Customers and Patrons of the Mad-Trade: The Management of by Jonathan Andrews

By Jonathan Andrews

This publication is a full of life observation at the eighteenth-century mad-business, its practitioners, its sufferers (or "customers"), and its consumers, considered in the course of the distinctive lens of the personal case ebook stored by means of the main well-known mad-doctor in Augustan England, Dr. John Monro (1715-1791). Monro's case publication, comprising the doctor's jottings on sufferers he observed during his inner most practice--patients drawn from a superb number of social strata--offers a unprecedented window into the subterranean global of the mad-trade in eighteenth-century London.The quantity concludes with an entire variation of the case booklet itself, transcribed in complete with editorial annotations by way of the authors. within the fragmented tales Monro's case booklet offers, Andrews and Scull discover a poignant underworld of human mental misery, a few of it unusual and a few particularly everyday. They position those "cases" in a true international the place John Monro and othersuccessful medical professionals have been practising, to not say inventing, the prognosis and therapy of insanity.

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Extra resources for Customers and Patrons of the Mad-Trade: The Management of Lunacy in Eighteenth-Century London, With the Complete Text of John Monro's 1766 Case Book

Sample text

The prevalence of endogamy was perhaps nowhere more marked than in the mad-doctoring trade, where we can point to multigenerational practitioners besides the Monro dynasty, such as the Mason-Cox family, associated with Fishponds Asylum and Cox’s swinging chair;13 the Fox family, who owned Brislington House throughout the nineteenth century and into the twentieth;14 the Willises, headed by the infamous “Dr. Duplicate,” Francis Willis, the provincial mountebank who “cured” the mad King George;15 and the Newingtons of Ticehurst, proprietors for more than a century of the English aristocracy’s favorite madhouse16 — to cite only some prominent examples.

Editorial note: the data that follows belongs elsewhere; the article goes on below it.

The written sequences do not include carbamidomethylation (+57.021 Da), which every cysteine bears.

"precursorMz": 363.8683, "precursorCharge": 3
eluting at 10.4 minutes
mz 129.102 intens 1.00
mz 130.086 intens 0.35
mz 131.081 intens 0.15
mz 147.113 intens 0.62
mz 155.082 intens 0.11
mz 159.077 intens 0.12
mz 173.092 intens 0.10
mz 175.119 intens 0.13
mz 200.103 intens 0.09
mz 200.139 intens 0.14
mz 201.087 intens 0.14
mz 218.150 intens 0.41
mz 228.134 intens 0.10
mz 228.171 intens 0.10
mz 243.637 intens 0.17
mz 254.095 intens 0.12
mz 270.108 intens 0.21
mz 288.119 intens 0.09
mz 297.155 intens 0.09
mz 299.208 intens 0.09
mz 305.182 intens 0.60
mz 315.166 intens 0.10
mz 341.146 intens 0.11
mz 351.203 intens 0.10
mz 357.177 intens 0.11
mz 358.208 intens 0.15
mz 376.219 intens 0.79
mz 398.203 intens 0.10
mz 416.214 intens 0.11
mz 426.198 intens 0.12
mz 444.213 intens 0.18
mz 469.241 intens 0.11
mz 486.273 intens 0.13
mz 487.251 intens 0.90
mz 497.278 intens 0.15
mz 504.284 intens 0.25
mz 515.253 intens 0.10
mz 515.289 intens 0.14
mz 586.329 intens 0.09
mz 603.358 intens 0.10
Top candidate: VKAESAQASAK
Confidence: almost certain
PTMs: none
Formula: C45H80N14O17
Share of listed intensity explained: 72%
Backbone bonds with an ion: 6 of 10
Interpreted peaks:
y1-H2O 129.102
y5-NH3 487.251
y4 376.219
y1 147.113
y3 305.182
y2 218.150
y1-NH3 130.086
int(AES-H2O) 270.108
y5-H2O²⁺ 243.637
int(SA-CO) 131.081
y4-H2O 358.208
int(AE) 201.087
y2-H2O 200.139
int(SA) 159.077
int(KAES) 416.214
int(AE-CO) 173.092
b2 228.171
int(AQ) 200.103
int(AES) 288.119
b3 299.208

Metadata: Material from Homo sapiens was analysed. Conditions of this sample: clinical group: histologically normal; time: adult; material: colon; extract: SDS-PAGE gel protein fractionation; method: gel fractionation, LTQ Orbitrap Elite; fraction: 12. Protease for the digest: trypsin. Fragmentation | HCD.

MacCune suggests that this pattern of referrals probably had been established in the previous generation. 29 Monro’s case book thus allows substantial access not only to the identities of the mad-doctor’s customers, but also to the various avenues of referral and patronage by which the maddoctor went about acquiring his patients. THE MONROS AND THE CONTEMPORARY ART WORLD One of Monro’s sources of patients is at first sight somewhat unusual and surprising. A fair number of those Monro saw had interesting connections with the eighteenth-century art world, a reflection, as we shall see, of an interest in the fine arts that the aspiring mad-doctor had begun to cultivate while a student at Oxford, and of the extent to which John (and subsequently, to an even greater extent, his son Thomas) cultivated ties with members of London’s artistic community.

Despite the patently private nature of Monro’s pocket-size notebook, his neat handwriting indicates that it was very much intended to be read and re-read by the doctor himself and possibly by intimates in his business. It seems likely that Monro adopted the same approach to note-taking in other case books completed over the years of his practice. However, the extent to which this was so, and the degree to which Monro adapted his craft as time went on, must remain a matter of conjecture in the absence of any other surviving case books.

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